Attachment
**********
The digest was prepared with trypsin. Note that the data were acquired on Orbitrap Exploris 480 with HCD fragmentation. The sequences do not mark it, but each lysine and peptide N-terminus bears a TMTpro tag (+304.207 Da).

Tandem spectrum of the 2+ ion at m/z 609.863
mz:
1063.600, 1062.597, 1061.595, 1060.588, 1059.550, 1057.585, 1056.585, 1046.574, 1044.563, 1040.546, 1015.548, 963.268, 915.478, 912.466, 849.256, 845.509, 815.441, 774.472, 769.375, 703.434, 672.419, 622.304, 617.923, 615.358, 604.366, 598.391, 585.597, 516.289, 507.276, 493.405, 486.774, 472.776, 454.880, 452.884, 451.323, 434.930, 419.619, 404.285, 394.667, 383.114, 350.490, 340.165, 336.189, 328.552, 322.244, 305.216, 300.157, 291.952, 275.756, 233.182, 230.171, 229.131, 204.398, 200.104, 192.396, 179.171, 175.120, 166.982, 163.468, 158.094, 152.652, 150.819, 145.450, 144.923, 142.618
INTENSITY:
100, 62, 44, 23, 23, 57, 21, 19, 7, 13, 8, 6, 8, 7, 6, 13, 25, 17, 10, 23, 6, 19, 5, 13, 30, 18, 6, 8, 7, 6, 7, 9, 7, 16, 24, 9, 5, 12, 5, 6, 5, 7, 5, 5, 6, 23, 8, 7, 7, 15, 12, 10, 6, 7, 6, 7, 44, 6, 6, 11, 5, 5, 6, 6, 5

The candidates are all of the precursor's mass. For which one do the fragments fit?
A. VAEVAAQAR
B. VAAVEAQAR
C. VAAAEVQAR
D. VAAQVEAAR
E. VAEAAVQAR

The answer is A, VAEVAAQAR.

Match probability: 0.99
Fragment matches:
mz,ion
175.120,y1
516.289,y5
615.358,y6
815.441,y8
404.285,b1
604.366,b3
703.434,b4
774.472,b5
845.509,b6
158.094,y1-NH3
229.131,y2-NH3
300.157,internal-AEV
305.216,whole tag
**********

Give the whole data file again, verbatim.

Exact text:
The digest was prepared with trypsin. Note that the data were acquired on Orbitrap Exploris 480 with HCD fragmentation. The sequences do not mark it, but each lysine and peptide N-terminus bears a TMTpro tag (+304.207 Da).

Tandem spectrum of the 2+ ion at m/z 609.863
mz:
1063.600, 1062.597, 1061.595, 1060.588, 1059.550, 1057.585, 1056.585, 1046.574, 1044.563, 1040.546, 1015.548, 963.268, 915.478, 912.466, 849.256, 845.509, 815.441, 774.472, 769.375, 703.434, 672.419, 622.304, 617.923, 615.358, 604.366, 598.391, 585.597, 516.289, 507.276, 493.405, 486.774, 472.776, 454.880, 452.884, 451.323, 434.930, 419.619, 404.285, 394.667, 383.114, 350.490, 340.165, 336.189, 328.552, 322.244, 305.216, 300.157, 291.952, 275.756, 233.182, 230.171, 229.131, 204.398, 200.104, 192.396, 179.171, 175.120, 166.982, 163.468, 158.094, 152.652, 150.819, 145.450, 144.923, 142.618
INTENSITY:
100, 62, 44, 23, 23, 57, 21, 19, 7, 13, 8, 6, 8, 7, 6, 13, 25, 17, 10, 23, 6, 19, 5, 13, 30, 18, 6, 8, 7, 6, 7, 9, 7, 16, 24, 9, 5, 12, 5, 6, 5, 7, 5, 5, 6, 23, 8, 7, 7, 15, 12, 10, 6, 7, 6, 7, 44, 6, 6, 11, 5, 5, 6, 6, 5

The candidates are all of the precursor's mass. For which one do the fragments fit?
A. VAEVAAQAR
B. VAAVEAQAR
C. VAAAEVQAR
D. VAAQVEAAR
E. VAEAAVQAR

The answer is A, VAEVAAQAR.

Match probability: 0.99
Fragment matches:
mz,ion
175.120,y1
516.289,y5
615.358,y6
815.441,y8
404.285,b1
604.366,b3
703.434,b4
774.472,b5
845.509,b6
158.094,y1-NH3
229.131,y2-NH3
300.157,internal-AEV
305.216,whole tag